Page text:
A completely different classification of the kinds of money results, if one examines whether there is compulsory acceptance, and thus, whether payments are final (debt dissolving), which are not made by the State to the citizens, that is e.g. in payments among private persons. Further to be dealt with is the case of payments to the State.
I. For payments among private persons, acceptance can be left completely to the discretion of the recipient: E.g. the optional acceptance for the Rentenbank-notes until ....
II. Or a definite but limited compulsory acceptance takes place;
1. This compulsion applies only to payments of small amounts, e.g. in copper coins up to the amount of DM 1.-, for those in silver coins up to the amount of M 20.-. This quantitative restriction for such payment results from the concept of "small change-money”.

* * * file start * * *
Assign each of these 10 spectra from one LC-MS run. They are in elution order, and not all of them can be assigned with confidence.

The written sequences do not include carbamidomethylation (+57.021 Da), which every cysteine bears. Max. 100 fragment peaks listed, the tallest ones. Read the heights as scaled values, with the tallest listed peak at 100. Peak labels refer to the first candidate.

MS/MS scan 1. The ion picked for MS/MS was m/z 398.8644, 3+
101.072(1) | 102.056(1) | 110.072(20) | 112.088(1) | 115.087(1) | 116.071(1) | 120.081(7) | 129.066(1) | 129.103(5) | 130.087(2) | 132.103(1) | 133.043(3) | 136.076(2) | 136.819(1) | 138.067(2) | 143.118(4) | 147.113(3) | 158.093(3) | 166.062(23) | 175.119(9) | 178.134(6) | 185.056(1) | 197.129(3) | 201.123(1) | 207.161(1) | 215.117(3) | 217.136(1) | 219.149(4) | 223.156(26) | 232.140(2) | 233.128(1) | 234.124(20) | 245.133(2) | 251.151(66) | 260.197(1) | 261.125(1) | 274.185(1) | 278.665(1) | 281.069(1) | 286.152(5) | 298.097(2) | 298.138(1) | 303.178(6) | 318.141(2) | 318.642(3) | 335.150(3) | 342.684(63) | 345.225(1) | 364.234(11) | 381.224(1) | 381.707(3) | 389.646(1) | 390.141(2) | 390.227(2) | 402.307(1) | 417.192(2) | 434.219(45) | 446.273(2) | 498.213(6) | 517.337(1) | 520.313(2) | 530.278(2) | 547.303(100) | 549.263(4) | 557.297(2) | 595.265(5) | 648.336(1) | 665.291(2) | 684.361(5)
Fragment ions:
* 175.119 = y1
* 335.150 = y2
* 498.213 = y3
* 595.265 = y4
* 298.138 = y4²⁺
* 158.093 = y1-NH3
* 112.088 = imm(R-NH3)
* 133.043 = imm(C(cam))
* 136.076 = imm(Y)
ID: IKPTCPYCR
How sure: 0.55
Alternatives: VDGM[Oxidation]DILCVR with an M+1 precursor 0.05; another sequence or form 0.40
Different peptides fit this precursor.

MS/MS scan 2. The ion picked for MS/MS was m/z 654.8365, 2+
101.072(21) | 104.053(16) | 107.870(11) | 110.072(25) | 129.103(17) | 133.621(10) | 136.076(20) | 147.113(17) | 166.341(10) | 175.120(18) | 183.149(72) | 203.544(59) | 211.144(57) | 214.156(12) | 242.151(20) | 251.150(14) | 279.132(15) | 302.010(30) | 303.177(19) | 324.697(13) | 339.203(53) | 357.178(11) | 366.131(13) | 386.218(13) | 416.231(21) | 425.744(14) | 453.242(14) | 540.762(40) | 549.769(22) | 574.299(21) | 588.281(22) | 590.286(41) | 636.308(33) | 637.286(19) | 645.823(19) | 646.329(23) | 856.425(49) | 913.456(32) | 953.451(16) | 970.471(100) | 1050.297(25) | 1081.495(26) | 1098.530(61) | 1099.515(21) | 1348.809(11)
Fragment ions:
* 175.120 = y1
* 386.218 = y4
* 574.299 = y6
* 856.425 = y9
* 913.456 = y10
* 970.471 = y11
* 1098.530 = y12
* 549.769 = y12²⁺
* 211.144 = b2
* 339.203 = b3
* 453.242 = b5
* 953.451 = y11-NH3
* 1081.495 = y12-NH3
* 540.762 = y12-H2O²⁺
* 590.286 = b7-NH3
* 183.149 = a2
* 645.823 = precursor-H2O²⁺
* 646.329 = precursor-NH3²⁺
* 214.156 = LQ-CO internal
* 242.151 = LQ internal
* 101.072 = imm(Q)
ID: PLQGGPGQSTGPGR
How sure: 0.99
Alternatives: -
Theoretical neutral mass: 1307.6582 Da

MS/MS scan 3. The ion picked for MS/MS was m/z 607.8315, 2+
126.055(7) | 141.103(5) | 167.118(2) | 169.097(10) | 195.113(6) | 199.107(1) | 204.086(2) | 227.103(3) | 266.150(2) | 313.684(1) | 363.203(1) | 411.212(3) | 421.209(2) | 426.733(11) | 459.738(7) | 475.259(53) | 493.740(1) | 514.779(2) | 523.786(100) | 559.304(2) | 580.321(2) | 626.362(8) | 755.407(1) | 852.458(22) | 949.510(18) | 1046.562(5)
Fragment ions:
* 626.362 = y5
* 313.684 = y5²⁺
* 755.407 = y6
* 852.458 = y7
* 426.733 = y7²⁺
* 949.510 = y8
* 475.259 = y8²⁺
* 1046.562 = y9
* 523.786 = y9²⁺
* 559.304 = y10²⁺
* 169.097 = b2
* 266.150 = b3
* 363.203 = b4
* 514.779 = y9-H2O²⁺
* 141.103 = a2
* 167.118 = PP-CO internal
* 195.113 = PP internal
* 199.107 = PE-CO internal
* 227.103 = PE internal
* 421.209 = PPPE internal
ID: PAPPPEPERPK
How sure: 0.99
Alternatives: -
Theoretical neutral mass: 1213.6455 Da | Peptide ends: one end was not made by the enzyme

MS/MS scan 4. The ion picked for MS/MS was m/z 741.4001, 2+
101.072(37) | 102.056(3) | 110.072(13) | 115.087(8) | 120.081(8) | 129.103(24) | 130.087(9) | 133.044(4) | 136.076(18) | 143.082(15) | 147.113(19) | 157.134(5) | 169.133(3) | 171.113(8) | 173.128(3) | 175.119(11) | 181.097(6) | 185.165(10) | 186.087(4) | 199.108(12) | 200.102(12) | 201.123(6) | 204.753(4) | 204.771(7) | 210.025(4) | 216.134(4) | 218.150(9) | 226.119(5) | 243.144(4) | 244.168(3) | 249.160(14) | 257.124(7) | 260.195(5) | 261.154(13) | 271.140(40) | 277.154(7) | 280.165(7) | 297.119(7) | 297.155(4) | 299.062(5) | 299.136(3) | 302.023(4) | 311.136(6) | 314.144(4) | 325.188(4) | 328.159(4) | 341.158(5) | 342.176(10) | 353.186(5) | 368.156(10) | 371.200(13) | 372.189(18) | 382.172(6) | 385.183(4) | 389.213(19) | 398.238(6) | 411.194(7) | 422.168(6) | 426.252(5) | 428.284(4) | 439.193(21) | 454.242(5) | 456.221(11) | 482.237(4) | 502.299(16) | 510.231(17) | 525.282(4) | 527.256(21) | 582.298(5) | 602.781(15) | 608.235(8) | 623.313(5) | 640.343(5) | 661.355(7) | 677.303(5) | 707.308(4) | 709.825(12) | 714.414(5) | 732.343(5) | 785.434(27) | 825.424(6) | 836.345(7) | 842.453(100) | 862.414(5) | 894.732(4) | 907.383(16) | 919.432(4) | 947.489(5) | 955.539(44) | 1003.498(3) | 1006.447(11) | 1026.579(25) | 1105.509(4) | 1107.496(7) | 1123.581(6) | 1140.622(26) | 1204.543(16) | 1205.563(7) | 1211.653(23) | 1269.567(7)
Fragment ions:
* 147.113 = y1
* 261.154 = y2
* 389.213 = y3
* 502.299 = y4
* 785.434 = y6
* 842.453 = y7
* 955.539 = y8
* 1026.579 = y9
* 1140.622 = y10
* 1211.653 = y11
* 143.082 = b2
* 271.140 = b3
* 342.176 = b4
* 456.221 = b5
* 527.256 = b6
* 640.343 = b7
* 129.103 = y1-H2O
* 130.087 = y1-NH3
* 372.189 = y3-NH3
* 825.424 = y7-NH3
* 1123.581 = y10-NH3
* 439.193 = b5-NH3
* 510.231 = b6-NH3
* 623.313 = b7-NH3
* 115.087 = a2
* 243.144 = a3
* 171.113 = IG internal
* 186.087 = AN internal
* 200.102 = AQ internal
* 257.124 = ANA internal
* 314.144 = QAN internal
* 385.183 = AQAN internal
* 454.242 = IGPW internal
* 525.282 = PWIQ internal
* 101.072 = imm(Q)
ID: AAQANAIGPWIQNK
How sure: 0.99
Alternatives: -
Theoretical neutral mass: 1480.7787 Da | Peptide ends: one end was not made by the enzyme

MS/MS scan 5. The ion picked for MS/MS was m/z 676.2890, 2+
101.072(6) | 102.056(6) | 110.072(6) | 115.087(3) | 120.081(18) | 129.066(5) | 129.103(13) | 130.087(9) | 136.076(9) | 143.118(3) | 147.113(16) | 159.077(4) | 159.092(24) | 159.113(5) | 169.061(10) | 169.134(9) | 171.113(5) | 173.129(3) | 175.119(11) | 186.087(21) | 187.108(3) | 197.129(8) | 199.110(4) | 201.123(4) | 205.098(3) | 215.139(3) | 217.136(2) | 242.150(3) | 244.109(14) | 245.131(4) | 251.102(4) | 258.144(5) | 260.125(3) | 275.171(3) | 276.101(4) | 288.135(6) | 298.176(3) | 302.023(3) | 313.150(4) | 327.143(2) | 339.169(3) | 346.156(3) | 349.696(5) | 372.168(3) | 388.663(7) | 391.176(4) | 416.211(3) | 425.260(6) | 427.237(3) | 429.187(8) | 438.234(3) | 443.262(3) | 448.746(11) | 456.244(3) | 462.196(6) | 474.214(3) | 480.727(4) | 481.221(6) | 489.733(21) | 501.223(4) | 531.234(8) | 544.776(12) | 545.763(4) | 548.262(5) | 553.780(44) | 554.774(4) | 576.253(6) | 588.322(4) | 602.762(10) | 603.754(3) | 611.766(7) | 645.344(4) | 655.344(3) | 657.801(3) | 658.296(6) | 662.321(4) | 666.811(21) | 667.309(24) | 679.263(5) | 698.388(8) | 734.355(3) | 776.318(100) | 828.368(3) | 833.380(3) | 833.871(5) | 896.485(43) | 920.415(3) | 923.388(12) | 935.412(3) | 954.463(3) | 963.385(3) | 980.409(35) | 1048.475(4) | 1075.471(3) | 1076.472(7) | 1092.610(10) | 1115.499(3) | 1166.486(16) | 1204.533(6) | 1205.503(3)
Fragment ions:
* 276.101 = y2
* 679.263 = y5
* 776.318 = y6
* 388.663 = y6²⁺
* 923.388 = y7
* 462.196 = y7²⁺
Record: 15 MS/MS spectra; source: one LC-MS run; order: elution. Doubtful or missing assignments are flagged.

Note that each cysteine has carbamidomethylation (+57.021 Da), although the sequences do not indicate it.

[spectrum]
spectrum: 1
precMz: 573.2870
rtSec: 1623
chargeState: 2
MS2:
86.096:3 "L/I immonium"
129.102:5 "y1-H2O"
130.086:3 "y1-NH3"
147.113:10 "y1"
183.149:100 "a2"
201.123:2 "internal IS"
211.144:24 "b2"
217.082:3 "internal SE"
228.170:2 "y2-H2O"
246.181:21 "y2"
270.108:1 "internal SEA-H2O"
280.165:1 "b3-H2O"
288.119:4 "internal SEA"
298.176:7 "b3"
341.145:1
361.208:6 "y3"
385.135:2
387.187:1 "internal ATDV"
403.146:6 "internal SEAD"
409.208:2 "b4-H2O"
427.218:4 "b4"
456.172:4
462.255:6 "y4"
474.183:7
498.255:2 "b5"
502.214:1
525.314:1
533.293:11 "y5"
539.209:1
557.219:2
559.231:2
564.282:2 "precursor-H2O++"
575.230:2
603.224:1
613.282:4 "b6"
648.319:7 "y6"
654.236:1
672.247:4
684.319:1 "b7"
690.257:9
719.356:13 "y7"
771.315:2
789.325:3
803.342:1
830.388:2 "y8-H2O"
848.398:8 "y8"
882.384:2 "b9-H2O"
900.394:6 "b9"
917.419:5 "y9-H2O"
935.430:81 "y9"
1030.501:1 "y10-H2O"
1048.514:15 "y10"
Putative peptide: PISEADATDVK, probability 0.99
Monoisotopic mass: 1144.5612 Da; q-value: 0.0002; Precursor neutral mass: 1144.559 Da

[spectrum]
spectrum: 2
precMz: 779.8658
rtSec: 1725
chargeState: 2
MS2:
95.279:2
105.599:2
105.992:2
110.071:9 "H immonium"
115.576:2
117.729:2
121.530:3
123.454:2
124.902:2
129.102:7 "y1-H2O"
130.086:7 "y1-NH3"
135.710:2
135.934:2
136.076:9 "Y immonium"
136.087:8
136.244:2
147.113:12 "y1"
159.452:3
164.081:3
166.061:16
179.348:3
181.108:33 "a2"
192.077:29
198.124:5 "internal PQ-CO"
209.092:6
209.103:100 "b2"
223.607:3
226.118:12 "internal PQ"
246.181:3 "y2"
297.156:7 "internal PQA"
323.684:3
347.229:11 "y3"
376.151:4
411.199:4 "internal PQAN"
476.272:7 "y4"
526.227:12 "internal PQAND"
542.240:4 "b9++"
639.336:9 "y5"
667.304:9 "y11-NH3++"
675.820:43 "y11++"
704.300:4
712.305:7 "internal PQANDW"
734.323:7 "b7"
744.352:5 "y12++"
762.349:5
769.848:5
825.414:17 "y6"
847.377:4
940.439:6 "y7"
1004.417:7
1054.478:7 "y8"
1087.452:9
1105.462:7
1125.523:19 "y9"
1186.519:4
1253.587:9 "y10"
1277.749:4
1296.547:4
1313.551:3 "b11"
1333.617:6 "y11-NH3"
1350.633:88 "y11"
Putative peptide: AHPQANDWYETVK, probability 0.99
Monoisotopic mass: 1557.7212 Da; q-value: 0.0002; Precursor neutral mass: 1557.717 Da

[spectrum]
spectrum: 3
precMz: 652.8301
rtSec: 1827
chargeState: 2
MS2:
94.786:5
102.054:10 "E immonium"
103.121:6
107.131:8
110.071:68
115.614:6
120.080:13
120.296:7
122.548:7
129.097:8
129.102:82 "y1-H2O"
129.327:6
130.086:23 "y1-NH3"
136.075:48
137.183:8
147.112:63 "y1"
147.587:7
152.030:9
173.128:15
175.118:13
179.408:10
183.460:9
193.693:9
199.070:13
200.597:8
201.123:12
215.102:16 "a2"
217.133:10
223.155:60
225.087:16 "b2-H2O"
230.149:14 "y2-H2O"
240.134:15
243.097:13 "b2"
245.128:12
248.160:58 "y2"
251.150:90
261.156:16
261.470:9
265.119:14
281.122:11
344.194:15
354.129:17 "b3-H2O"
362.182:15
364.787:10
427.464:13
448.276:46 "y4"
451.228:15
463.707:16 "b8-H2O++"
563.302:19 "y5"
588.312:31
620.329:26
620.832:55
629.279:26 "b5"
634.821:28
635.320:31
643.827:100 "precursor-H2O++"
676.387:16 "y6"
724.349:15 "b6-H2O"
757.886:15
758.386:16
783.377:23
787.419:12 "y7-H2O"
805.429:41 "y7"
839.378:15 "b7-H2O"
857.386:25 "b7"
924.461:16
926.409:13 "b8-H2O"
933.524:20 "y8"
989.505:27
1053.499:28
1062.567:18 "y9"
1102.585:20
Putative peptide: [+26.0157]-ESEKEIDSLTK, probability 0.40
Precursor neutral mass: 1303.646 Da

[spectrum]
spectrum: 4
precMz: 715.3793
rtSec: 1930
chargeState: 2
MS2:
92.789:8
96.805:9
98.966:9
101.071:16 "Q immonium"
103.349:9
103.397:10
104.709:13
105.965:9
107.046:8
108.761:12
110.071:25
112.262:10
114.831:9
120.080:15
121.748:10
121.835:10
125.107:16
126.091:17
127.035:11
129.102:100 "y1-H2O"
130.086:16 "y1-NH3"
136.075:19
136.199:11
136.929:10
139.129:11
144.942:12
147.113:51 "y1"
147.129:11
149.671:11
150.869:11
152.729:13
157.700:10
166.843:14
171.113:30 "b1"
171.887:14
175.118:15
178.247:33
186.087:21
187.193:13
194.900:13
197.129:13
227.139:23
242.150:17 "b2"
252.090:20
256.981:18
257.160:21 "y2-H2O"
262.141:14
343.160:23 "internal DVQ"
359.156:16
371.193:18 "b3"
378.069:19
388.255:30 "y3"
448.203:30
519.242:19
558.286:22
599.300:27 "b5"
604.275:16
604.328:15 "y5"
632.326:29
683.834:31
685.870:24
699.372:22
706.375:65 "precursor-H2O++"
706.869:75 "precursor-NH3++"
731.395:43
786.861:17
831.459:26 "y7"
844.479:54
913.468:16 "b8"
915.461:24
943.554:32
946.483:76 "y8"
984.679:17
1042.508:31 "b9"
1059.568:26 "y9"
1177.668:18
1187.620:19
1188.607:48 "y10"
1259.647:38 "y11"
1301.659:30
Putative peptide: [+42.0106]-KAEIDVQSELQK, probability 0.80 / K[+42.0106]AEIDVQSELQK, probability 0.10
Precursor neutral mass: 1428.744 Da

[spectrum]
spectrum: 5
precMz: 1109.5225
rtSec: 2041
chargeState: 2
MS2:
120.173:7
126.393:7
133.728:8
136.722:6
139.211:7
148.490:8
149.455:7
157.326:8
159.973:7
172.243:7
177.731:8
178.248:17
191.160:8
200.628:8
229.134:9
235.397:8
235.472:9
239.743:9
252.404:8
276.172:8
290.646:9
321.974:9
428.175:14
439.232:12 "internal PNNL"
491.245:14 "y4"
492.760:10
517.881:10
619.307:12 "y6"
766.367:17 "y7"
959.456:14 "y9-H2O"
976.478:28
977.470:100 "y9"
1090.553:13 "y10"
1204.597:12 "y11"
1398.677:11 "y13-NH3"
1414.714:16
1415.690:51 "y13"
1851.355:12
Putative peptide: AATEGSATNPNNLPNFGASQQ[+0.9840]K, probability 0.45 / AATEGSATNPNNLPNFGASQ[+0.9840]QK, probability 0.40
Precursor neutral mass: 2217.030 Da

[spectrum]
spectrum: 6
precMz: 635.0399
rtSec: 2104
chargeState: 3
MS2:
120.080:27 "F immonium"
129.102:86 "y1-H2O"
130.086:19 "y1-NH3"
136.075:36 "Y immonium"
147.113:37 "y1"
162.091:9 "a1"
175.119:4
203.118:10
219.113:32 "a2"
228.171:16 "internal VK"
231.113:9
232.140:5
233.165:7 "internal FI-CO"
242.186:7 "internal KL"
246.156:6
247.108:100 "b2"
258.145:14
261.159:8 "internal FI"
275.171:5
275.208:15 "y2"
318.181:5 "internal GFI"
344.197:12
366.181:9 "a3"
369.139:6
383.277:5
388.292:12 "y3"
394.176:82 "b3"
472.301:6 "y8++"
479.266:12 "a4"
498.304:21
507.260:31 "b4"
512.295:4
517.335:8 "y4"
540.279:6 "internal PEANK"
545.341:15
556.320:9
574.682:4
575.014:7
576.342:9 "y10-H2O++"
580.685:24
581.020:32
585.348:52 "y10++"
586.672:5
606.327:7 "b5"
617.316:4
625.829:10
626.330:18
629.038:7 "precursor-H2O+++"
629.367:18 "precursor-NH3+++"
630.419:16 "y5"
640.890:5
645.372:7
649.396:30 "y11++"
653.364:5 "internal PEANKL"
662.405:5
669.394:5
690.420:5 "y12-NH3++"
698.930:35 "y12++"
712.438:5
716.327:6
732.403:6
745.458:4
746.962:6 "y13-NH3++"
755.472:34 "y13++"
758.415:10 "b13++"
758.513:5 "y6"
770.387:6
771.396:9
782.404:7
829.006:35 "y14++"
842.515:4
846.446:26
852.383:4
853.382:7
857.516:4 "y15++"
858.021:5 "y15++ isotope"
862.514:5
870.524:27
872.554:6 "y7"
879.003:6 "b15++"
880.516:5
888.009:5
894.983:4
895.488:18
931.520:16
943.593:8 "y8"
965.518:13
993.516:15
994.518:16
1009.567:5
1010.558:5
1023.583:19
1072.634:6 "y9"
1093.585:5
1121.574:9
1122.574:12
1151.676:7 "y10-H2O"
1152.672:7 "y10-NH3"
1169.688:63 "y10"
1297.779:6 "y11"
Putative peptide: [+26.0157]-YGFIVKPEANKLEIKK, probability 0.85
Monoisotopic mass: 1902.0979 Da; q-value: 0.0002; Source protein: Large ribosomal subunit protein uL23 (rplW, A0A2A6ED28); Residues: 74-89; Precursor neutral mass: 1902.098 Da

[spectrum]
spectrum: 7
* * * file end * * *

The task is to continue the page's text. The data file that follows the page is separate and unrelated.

2. The compulsion is general and unlimited: All potential payees must accept this money: This is the concept of “Courantgeld” (Coin of the realm. Legal tender money. Forced currency. Fiat money.). Until 1910, pieces of gold were the only Courantgeld. Today notes of the German Central Bank (then Bank Deutscher Länder, tr.) have this status. Both, the gold money of that time was and today's notes of the German Central Bank are, cash, Courantgeld and valutary money (legal tender or forced currency). Here, the concept of cash
has changed: Formerly the quality of "cash money" was conceded only to the then given full value metal coins. But following today's language use, the paper money notes of German Central Bank are also given that status.
A still a further classification differentiates between definite and provisional kinds of money. They are provisional, when they are redeemable for a definite kind of money, i.e. for such, which is regarded as final (debt dissolving) according to the legal order. Until August 3rd, 1914, the banknotes (since Jan. 1st, 1910) were valutary, but still redeemable. They were thus definite and provisional at the same time.